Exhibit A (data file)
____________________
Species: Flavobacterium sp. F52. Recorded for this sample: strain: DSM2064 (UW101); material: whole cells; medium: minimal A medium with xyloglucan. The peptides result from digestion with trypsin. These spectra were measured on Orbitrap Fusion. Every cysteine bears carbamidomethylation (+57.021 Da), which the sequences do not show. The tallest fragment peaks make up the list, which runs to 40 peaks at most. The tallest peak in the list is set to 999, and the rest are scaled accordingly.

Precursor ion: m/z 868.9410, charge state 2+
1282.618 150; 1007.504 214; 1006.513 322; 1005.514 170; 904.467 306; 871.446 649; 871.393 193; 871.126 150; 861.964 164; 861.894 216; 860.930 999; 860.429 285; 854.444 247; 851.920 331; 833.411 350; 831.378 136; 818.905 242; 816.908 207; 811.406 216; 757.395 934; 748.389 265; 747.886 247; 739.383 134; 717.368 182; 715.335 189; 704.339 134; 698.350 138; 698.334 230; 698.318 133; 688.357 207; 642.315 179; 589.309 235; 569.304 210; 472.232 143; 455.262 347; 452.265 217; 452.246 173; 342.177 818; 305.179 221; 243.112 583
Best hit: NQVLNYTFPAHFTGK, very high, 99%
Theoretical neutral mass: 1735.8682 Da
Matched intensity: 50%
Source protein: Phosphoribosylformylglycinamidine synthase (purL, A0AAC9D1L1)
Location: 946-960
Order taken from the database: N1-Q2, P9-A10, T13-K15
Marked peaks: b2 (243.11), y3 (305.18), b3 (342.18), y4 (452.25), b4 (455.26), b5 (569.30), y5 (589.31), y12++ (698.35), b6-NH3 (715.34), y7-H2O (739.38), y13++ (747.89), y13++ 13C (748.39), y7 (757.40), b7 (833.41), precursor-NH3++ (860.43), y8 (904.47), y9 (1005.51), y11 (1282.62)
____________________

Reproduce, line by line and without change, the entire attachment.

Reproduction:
Species: Flavobacterium sp. F52. Recorded for this sample: strain: DSM2064 (UW101); material: whole cells; medium: minimal A medium with xyloglucan. The peptides result from digestion with trypsin. These spectra were measured on Orbitrap Fusion. Every cysteine bears carbamidomethylation (+57.021 Da), which the sequences do not show. The tallest fragment peaks make up the list, which runs to 40 peaks at most. The tallest peak in the list is set to 999, and the rest are scaled accordingly.

Precursor ion: m/z 868.9410, charge state 2+
1282.618 150; 1007.504 214; 1006.513 322; 1005.514 170; 904.467 306; 871.446 649; 871.393 193; 871.126 150; 861.964 164; 861.894 216; 860.930 999; 860.429 285; 854.444 247; 851.920 331; 833.411 350; 831.378 136; 818.905 242; 816.908 207; 811.406 216; 757.395 934; 748.389 265; 747.886 247; 739.383 134; 717.368 182; 715.335 189; 704.339 134; 698.350 138; 698.334 230; 698.318 133; 688.357 207; 642.315 179; 589.309 235; 569.304 210; 472.232 143; 455.262 347; 452.265 217; 452.246 173; 342.177 818; 305.179 221; 243.112 583
Best hit: NQVLNYTFPAHFTGK, very high, 99%
Theoretical neutral mass: 1735.8682 Da
Matched intensity: 50%
Source protein: Phosphoribosylformylglycinamidine synthase (purL, A0AAC9D1L1)
Location: 946-960
Order taken from the database: N1-Q2, P9-A10, T13-K15
Marked peaks: b2 (243.11), y3 (305.18), b3 (342.18), y4 (452.25), b4 (455.26), b5 (569.30), y5 (589.31), y12++ (698.35), b6-NH3 (715.34), y7-H2O (739.38), y13++ (747.89), y13++ 13C (748.39), y7 (757.40), b7 (833.41), precursor-NH3++ (860.43), y8 (904.47), y9 (1005.51), y11 (1282.62)